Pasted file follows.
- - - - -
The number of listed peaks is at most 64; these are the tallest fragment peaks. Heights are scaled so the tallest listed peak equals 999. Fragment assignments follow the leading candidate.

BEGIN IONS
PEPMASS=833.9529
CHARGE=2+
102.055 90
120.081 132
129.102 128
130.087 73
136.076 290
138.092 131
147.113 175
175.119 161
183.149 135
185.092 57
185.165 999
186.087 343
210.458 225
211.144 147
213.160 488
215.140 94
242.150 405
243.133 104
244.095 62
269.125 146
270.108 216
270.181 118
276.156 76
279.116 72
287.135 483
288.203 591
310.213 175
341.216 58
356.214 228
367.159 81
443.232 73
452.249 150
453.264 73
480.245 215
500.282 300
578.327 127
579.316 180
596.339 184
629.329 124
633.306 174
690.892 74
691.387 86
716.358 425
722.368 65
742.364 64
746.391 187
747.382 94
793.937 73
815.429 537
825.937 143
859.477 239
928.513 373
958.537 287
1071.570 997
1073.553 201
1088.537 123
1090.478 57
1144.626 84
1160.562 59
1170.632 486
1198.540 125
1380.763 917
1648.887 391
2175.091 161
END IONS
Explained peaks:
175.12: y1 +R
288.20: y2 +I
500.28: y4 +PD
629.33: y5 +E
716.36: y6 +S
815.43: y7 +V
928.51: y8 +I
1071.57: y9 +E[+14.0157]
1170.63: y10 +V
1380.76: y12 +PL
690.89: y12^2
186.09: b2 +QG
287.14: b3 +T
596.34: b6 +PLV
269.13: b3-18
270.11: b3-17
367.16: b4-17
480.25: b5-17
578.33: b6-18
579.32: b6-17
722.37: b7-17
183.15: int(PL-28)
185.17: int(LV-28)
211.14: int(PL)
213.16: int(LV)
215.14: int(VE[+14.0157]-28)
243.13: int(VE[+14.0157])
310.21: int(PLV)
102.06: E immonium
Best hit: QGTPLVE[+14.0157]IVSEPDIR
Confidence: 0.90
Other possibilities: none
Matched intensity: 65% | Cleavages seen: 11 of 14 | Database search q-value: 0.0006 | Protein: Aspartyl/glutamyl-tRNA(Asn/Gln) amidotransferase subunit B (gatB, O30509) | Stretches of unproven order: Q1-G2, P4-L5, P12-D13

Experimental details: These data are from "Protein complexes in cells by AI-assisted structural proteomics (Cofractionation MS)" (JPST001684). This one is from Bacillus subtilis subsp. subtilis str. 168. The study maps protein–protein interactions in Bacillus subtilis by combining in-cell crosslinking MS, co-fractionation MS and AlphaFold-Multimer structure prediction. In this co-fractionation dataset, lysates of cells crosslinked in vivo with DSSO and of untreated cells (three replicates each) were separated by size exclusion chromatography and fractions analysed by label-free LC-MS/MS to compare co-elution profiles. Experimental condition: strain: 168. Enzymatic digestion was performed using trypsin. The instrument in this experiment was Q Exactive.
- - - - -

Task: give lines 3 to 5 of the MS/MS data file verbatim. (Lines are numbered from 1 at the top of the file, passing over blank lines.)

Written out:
PEPMASS=833.9529
CHARGE=2+
102.055 90